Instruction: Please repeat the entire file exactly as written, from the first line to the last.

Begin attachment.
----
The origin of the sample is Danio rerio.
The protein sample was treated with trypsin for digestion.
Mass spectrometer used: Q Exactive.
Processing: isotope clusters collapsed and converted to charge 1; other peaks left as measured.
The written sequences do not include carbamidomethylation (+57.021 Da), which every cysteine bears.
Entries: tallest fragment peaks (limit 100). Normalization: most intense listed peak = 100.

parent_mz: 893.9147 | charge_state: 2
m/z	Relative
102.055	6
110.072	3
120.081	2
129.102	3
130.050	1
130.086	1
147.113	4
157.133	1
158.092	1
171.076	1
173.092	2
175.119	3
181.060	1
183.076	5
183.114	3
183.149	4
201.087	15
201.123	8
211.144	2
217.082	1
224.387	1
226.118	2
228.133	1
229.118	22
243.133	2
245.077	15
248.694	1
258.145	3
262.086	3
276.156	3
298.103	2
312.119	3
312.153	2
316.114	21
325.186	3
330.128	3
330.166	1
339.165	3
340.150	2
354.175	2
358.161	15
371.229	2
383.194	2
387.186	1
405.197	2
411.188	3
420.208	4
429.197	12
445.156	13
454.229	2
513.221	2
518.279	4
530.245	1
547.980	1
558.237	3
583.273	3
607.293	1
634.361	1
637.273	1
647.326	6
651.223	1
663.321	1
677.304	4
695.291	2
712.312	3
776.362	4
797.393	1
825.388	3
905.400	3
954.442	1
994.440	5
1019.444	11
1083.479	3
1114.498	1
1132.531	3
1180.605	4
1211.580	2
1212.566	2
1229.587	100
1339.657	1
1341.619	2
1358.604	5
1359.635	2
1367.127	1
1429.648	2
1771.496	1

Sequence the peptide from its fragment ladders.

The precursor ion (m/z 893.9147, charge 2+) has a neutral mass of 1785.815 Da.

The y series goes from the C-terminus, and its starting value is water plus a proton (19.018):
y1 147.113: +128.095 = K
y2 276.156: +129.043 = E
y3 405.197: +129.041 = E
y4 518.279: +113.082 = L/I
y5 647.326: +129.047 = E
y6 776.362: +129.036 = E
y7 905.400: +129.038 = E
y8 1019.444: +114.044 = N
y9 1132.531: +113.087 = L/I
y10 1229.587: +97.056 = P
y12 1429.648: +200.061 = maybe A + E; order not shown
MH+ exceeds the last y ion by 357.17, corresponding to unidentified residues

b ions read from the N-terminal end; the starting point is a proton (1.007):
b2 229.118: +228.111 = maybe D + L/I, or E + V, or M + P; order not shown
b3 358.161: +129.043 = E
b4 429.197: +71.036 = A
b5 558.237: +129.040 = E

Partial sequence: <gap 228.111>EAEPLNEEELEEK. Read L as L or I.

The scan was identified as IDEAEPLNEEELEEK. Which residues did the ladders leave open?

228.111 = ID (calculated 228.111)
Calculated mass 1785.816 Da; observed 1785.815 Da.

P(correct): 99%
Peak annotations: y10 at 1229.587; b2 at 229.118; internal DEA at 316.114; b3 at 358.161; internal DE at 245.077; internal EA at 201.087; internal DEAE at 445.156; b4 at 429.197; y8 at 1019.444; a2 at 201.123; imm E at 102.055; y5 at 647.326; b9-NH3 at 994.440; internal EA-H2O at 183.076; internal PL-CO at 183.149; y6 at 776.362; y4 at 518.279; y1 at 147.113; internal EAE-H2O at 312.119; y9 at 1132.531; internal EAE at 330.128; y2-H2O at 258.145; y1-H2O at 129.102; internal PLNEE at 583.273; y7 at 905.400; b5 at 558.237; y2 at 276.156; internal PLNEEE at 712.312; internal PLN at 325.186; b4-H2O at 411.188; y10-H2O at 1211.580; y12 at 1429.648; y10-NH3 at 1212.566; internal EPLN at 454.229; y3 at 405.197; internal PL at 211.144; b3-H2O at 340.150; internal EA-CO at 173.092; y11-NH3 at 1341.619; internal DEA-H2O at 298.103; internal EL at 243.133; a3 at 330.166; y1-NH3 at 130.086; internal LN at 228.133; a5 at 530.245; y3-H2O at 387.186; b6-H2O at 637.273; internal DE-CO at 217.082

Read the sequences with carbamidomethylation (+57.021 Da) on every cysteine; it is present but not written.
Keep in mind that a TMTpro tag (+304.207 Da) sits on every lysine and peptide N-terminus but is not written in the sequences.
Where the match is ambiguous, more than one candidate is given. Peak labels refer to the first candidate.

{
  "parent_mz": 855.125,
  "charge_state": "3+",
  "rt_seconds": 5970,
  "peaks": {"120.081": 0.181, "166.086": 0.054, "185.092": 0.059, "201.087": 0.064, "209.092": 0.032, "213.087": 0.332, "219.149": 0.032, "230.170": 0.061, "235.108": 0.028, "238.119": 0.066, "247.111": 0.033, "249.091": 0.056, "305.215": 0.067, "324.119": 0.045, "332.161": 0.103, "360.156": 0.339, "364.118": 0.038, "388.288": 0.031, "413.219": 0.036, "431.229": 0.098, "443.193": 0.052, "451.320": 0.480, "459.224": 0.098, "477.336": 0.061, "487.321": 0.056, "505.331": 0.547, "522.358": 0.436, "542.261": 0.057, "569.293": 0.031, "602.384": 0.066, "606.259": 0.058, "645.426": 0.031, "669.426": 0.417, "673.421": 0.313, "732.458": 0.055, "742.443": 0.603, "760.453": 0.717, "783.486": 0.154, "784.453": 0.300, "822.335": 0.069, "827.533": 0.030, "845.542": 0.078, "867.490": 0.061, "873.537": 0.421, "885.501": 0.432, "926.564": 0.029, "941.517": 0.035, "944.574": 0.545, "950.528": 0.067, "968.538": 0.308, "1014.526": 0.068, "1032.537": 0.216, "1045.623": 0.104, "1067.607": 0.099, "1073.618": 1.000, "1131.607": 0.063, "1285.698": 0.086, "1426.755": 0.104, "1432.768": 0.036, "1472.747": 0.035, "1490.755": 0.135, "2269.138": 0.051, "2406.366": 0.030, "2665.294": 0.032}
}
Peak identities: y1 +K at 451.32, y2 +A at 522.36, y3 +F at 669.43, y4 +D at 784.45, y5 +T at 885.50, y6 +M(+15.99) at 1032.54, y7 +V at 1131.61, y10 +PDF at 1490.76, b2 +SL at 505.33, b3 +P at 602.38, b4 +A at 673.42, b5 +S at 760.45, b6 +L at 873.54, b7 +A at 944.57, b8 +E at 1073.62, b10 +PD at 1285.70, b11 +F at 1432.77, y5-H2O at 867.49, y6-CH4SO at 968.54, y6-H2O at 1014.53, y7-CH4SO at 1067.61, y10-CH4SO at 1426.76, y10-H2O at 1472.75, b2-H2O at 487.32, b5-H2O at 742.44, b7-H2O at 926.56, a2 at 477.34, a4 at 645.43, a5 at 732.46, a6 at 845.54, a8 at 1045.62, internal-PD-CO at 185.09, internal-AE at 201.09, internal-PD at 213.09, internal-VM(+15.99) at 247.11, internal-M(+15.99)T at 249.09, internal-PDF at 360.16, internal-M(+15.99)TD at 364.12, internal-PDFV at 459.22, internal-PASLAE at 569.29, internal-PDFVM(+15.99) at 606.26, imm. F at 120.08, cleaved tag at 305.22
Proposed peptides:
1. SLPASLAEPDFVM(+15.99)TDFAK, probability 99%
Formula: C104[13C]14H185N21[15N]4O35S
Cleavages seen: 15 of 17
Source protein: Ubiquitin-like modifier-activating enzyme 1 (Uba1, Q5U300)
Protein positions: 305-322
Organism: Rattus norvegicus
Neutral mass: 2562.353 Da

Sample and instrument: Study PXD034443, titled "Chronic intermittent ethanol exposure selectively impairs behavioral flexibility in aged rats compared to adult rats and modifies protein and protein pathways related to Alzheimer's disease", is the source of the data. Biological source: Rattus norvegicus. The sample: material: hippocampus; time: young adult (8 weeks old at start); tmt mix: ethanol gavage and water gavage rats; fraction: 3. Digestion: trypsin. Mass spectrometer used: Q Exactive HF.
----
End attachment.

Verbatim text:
The origin of the sample is Danio rerio.
The protein sample was treated with trypsin for digestion.
Mass spectrometer used: Q Exactive.
Processing: isotope clusters collapsed and converted to charge 1; other peaks left as measured.
The written sequences do not include carbamidomethylation (+57.021 Da), which every cysteine bears.
Entries: tallest fragment peaks (limit 100). Normalization: most intense listed peak = 100.

parent_mz: 893.9147 | charge_state: 2
m/z	Relative
102.055	6
110.072	3
120.081	2
129.102	3
130.050	1
130.086	1
147.113	4
157.133	1
158.092	1
171.076	1
173.092	2
175.119	3
181.060	1
183.076	5
183.114	3
183.149	4
201.087	15
201.123	8
211.144	2
217.082	1
224.387	1
226.118	2
228.133	1
229.118	22
243.133	2
245.077	15
248.694	1
258.145	3
262.086	3
276.156	3
298.103	2
312.119	3
312.153	2
316.114	21
325.186	3
330.128	3
330.166	1
339.165	3
340.150	2
354.175	2
358.161	15
371.229	2
383.194	2
387.186	1
405.197	2
411.188	3
420.208	4
429.197	12
445.156	13
454.229	2
513.221	2
518.279	4
530.245	1
547.980	1
558.237	3
583.273	3
607.293	1
634.361	1
637.273	1
647.326	6
651.223	1
663.321	1
677.304	4
695.291	2
712.312	3
776.362	4
797.393	1
825.388	3
905.400	3
954.442	1
994.440	5
1019.444	11
1083.479	3
1114.498	1
1132.531	3
1180.605	4
1211.580	2
1212.566	2
1229.587	100
1339.657	1
1341.619	2
1358.604	5
1359.635	2
1367.127	1
1429.648	2
1771.496	1

Sequence the peptide from its fragment ladders.

The precursor ion (m/z 893.9147, charge 2+) has a neutral mass of 1785.815 Da.

The y series goes from the C-terminus, and its starting value is water plus a proton (19.018):
y1 147.113: +128.095 = K
y2 276.156: +129.043 = E
y3 405.197: +129.041 = E
y4 518.279: +113.082 = L/I
y5 647.326: +129.047 = E
y6 776.362: +129.036 = E
y7 905.400: +129.038 = E
y8 1019.444: +114.044 = N
y9 1132.531: +113.087 = L/I
y10 1229.587: +97.056 = P
y12 1429.648: +200.061 = maybe A + E; order not shown
MH+ exceeds the last y ion by 357.17, corresponding to unidentified residues

b ions read from the N-terminal end; the starting point is a proton (1.007):
b2 229.118: +228.111 = maybe D + L/I, or E + V, or M + P; order not shown
b3 358.161: +129.043 = E
b4 429.197: +71.036 = A
b5 558.237: +129.040 = E

Partial sequence: <gap 228.111>EAEPLNEEELEEK. Read L as L or I.

The scan was identified as IDEAEPLNEEELEEK. Which residues did the ladders leave open?

228.111 = ID (calculated 228.111)
Calculated mass 1785.816 Da; observed 1785.815 Da.

P(correct): 99%
Peak annotations: y10 at 1229.587; b2 at 229.118; internal DEA at 316.114; b3 at 358.161; internal DE at 245.077; internal EA at 201.087; internal DEAE at 445.156; b4 at 429.197; y8 at 1019.444; a2 at 201.123; imm E at 102.055; y5 at 647.326; b9-NH3 at 994.440; internal EA-H2O at 183.076; internal PL-CO at 183.149; y6 at 776.362; y4 at 518.279; y1 at 147.113; internal EAE-H2O at 312.119; y9 at 1132.531; internal EAE at 330.128; y2-H2O at 258.145; y1-H2O at 129.102; internal PLNEE at 583.273; y7 at 905.400; b5 at 558.237; y2 at 276.156; internal PLNEEE at 712.312; internal PLN at 325.186; b4-H2O at 411.188; y10-H2O at 1211.580; y12 at 1429.648; y10-NH3 at 1212.566; internal EPLN at 454.229; y3 at 405.197; internal PL at 211.144; b3-H2O at 340.150; internal EA-CO at 173.092; y11-NH3 at 1341.619; internal DEA-H2O at 298.103; internal EL at 243.133; a3 at 330.166; y1-NH3 at 130.086; internal LN at 228.133; a5 at 530.245; y3-H2O at 387.186; b6-H2O at 637.273; internal DE-CO at 217.082

Read the sequences with carbamidomethylation (+57.021 Da) on every cysteine; it is present but not written.
Keep in mind that a TMTpro tag (+304.207 Da) sits on every lysine and peptide N-terminus but is not written in the sequences.
Where the match is ambiguous, more than one candidate is given. Peak labels refer to the first candidate.

{
  "parent_mz": 855.125,
  "charge_state": "3+",
  "rt_seconds": 5970,
  "peaks": {"120.081": 0.181, "166.086": 0.054, "185.092": 0.059, "201.087": 0.064, "209.092": 0.032, "213.087": 0.332, "219.149": 0.032, "230.170": 0.061, "235.108": 0.028, "238.119": 0.066, "247.111": 0.033, "249.091": 0.056, "305.215": 0.067, "324.119": 0.045, "332.161": 0.103, "360.156": 0.339, "364.118": 0.038, "388.288": 0.031, "413.219": 0.036, "431.229": 0.098, "443.193": 0.052, "451.320": 0.480, "459.224": 0.098, "477.336": 0.061, "487.321": 0.056, "505.331": 0.547, "522.358": 0.436, "542.261": 0.057, "569.293": 0.031, "602.384": 0.066, "606.259": 0.058, "645.426": 0.031, "669.426": 0.417, "673.421": 0.313, "732.458": 0.055, "742.443": 0.603, "760.453": 0.717, "783.486": 0.154, "784.453": 0.300, "822.335": 0.069, "827.533": 0.030, "845.542": 0.078, "867.490": 0.061, "873.537": 0.421, "885.501": 0.432, "926.564": 0.029, "941.517": 0.035, "944.574": 0.545, "950.528": 0.067, "968.538": 0.308, "1014.526": 0.068, "1032.537": 0.216, "1045.623": 0.104, "1067.607": 0.099, "1073.618": 1.000, "1131.607": 0.063, "1285.698": 0.086, "1426.755": 0.104, "1432.768": 0.036, "1472.747": 0.035, "1490.755": 0.135, "2269.138": 0.051, "2406.366": 0.030, "2665.294": 0.032}
}
Peak identities: y1 +K at 451.32, y2 +A at 522.36, y3 +F at 669.43, y4 +D at 784.45, y5 +T at 885.50, y6 +M(+15.99) at 1032.54, y7 +V at 1131.61, y10 +PDF at 1490.76, b2 +SL at 505.33, b3 +P at 602.38, b4 +A at 673.42, b5 +S at 760.45, b6 +L at 873.54, b7 +A at 944.57, b8 +E at 1073.62, b10 +PD at 1285.70, b11 +F at 1432.77, y5-H2O at 867.49, y6-CH4SO at 968.54, y6-H2O at 1014.53, y7-CH4SO at 1067.61, y10-CH4SO at 1426.76, y10-H2O at 1472.75, b2-H2O at 487.32, b5-H2O at 742.44, b7-H2O at 926.56, a2 at 477.34, a4 at 645.43, a5 at 732.46, a6 at 845.54, a8 at 1045.62, internal-PD-CO at 185.09, internal-AE at 201.09, internal-PD at 213.09, internal-VM(+15.99) at 247.11, internal-M(+15.99)T at 249.09, internal-PDF at 360.16, internal-M(+15.99)TD at 364.12, internal-PDFV at 459.22, internal-PASLAE at 569.29, internal-PDFVM(+15.99) at 606.26, imm. F at 120.08, cleaved tag at 305.22
Proposed peptides:
1. SLPASLAEPDFVM(+15.99)TDFAK, probability 99%
Formula: C104[13C]14H185N21[15N]4O35S
Cleavages seen: 15 of 17
Source protein: Ubiquitin-like modifier-activating enzyme 1 (Uba1, Q5U300)
Protein positions: 305-322
Organism: Rattus norvegicus
Neutral mass: 2562.353 Da

Sample and instrument: Study PXD034443, titled "Chronic intermittent ethanol exposure selectively impairs behavioral flexibility in aged rats compared to adult rats and modifies protein and protein pathways related to Alzheimer's disease", is the source of the data. Biological source: Rattus norvegicus. The sample: material: hippocampus; time: young adult (8 weeks old at start); tmt mix: ethanol gavage and water gavage rats; fraction: 3. Digestion: trypsin. Mass spectrometer used: Q Exactive HF.